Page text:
I was working on a 40 min long recording that was recorded across a span of 3 days. I have opened this file many times since starting the editing process and saved many times and it was working just fine.
Today I sat down to work on my project and out of nowhere I start getting [Audition has encountered an error reading or writing to disk. We recomend you save and restart Audition] when I delete small bits of the audio.
I decided to do as it says and save and quit. But when I restarted and opened audition I am greeted with a waveform but the spectral audio is gone. Anything I do makes the waveform update and go away too. Is there anything I can do at all?
This may not be particularly good news, although without having the machine in front of me I can't be absolutely sure, but it's possible to make a few general observations about this sort of situation...
It's extremely unlikely that Audition has caused whatever has happened. It's the operating system that writes to disks, not Audition. If you have nothing that plays, then the chances are that you have the peak file displayed with no actual audio. The peak file (.pkf) contains nothing more than the visual information required to display the waveform, and not the waveform itself. In the event of a waveform file failure, the .pkf file is likely to remain intact, and that's what you can see.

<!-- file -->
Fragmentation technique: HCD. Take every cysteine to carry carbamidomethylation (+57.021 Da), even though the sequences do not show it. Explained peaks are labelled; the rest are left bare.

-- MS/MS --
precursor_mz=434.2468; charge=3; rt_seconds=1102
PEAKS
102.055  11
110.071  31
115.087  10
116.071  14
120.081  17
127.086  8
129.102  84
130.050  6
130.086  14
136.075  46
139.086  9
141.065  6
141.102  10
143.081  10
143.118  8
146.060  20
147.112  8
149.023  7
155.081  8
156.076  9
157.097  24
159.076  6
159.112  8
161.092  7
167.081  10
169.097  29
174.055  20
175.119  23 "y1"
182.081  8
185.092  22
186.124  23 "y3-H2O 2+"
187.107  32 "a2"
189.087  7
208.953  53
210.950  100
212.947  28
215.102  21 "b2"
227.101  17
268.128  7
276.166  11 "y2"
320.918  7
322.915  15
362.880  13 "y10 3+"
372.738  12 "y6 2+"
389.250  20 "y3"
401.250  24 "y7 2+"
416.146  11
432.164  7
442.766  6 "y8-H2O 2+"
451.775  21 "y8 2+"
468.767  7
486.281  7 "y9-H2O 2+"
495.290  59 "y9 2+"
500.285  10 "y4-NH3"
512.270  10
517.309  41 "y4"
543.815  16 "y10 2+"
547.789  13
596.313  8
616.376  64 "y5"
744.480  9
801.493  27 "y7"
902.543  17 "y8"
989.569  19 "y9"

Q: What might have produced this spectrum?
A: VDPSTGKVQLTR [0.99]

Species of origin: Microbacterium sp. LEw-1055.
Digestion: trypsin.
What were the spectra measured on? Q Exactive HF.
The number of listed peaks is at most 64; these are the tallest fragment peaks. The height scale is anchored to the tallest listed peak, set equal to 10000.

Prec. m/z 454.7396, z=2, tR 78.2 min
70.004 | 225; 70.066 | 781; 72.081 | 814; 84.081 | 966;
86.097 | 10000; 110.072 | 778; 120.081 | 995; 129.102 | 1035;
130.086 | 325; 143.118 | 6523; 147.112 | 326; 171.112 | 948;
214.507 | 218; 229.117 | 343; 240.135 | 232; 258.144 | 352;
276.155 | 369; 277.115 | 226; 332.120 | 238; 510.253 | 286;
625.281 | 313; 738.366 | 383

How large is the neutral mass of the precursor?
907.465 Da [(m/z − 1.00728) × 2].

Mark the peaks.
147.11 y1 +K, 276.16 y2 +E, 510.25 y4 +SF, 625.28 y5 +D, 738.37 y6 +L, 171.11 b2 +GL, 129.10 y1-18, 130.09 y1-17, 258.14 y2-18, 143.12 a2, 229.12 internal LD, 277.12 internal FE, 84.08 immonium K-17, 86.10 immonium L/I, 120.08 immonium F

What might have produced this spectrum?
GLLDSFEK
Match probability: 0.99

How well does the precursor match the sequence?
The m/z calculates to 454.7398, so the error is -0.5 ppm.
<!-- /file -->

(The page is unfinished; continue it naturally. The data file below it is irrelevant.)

We have said, time and time again, that you should never edit the original version of any file, but always edit a copy. It's because things like this can happen, even in the best-ordered situations. The same thing applies with edits - always save a copy of the current version so that you don't lose too much if a disaster occurs.
You haven't said whether you were editing in Waveform or Multitrack views, but I'm guessing that from the lack of spectral information, this is Waveform. In that case you have an additional problem in that Audition saves all of the edits you do as temp files until you do a save, and if you do more edits than there is space available in your temp file location - and that would be the entire program length times as many changes as you made - then yes, the system might crash the file. But that wouldn't be Audition's fault. It also may not be what's happened, as I think Audition will warn you if you get to this situation.
I can't tell what the situation with your actual audio file is, because I don't have sufficient information. But it does sound as though your file may well be corrupted. So really, we'd need some more specific information to get any further.